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Unformatted text preview: IV. 34 To some of the stimuli the world pours in on us we must react properly or die. Certain "mechanisms" with
which we are equipped must respond to these stimuli or the forces of the world destroy us. A lion on the
horizon must awaken flight, or concealment, or the modified fight reaction of using weapons; extreme cold or
heat must start up impulses and reflexes leading away from their disintegrating effects. Food must, when
smelled or seen, lead us to conduct whereby we supply ourselves or we die from hunger. Dangers and needs
awaken reactions, both through instinctive responses and through intelligence. The main activities of life are
to be classed as "averting" and "acquiring," for if life showers us with the things we would or need to have, it
also pelts us with the things we fear, hate or despise. It would be interesting to know which activities are the
most numerous; presumably the lucky or successful man is busy acquiring while the unlucky or unsuccessful
finds himself busiest averting. The averting activities are directed largely against the disagreeable, disgusting,
dangerous and the undesired; the acquiring activities are directed toward the pleasant, the necessary, the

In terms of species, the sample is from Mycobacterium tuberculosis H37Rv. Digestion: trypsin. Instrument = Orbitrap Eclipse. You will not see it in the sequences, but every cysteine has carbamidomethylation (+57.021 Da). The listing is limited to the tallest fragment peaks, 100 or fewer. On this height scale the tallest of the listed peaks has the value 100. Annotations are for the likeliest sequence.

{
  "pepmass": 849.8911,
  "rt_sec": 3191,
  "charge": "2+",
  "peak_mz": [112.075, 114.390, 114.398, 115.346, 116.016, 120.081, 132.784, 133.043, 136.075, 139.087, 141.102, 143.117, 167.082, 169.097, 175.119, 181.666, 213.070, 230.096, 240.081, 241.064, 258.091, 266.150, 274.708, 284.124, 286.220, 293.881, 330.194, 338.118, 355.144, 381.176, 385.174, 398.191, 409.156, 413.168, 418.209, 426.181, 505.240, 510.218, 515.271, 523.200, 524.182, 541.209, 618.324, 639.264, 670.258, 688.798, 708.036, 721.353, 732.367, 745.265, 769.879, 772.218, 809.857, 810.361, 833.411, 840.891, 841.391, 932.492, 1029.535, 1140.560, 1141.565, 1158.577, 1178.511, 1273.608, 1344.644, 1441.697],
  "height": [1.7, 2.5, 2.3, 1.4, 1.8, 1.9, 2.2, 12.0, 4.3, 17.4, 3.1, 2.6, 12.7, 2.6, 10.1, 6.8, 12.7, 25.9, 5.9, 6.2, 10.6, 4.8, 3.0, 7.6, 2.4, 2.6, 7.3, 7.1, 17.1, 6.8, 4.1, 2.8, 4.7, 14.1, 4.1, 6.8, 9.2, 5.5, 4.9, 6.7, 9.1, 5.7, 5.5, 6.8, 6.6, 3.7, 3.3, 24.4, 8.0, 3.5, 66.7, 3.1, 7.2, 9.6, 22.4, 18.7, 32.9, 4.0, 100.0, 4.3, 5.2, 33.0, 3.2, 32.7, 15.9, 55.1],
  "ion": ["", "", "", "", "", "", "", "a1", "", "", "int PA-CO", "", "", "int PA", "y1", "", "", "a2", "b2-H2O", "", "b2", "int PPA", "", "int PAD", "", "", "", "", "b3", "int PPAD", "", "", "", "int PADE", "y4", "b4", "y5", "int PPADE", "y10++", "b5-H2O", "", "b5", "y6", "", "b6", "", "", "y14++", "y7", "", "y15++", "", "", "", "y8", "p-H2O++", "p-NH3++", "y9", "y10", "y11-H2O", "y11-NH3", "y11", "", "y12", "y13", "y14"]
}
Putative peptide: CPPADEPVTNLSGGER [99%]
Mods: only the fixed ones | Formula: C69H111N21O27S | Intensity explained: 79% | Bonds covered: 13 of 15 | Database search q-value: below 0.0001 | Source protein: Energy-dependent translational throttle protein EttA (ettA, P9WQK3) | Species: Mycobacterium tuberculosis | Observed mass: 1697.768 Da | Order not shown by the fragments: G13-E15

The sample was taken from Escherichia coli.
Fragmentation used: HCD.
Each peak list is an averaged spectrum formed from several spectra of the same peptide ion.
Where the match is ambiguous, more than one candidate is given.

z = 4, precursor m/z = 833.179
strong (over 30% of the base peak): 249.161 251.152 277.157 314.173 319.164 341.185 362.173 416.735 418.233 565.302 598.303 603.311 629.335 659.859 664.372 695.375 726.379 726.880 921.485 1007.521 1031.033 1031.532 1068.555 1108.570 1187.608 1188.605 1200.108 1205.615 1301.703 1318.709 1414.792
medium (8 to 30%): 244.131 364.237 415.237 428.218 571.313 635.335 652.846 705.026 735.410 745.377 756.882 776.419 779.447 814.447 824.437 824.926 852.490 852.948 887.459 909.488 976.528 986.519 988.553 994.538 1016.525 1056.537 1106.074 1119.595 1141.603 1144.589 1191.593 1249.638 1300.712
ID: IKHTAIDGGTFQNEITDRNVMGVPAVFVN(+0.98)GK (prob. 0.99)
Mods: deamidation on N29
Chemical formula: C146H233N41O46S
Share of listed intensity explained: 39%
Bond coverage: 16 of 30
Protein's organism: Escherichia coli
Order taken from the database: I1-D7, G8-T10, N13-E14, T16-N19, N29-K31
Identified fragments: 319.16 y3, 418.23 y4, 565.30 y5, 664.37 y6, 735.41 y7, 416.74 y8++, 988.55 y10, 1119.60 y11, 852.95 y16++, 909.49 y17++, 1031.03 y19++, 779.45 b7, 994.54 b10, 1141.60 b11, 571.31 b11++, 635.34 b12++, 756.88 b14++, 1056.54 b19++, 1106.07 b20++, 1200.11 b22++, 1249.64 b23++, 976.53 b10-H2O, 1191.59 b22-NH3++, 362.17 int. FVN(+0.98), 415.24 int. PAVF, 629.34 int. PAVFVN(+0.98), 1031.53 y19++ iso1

desired. The problems of life are to know what is really good or bad for us and how to acquire the one and
avert the other. While there are certain things that "naturally" are deemed good or bad, there are more that
are so regarded through training and education. Morality and Taste are alike concerned with bringing about
attitudes that will determine the "right" response to the stimuli of the world.
 I place in quotations NATURALLY because it is difficult to know what is "natural" and what is cultural.
In the widest sense everything is natural; in the narrowest very few things are natural. Cooked food, clothing,
houses, marriages, education, etc., are not found in a state of nature, any more than clocks and plays by Ibsen
are. Our judgment as to what is good and bad is mainly instinctive leaning directed or smothered by
The stimuli that thus pour in upon t...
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- Spring '11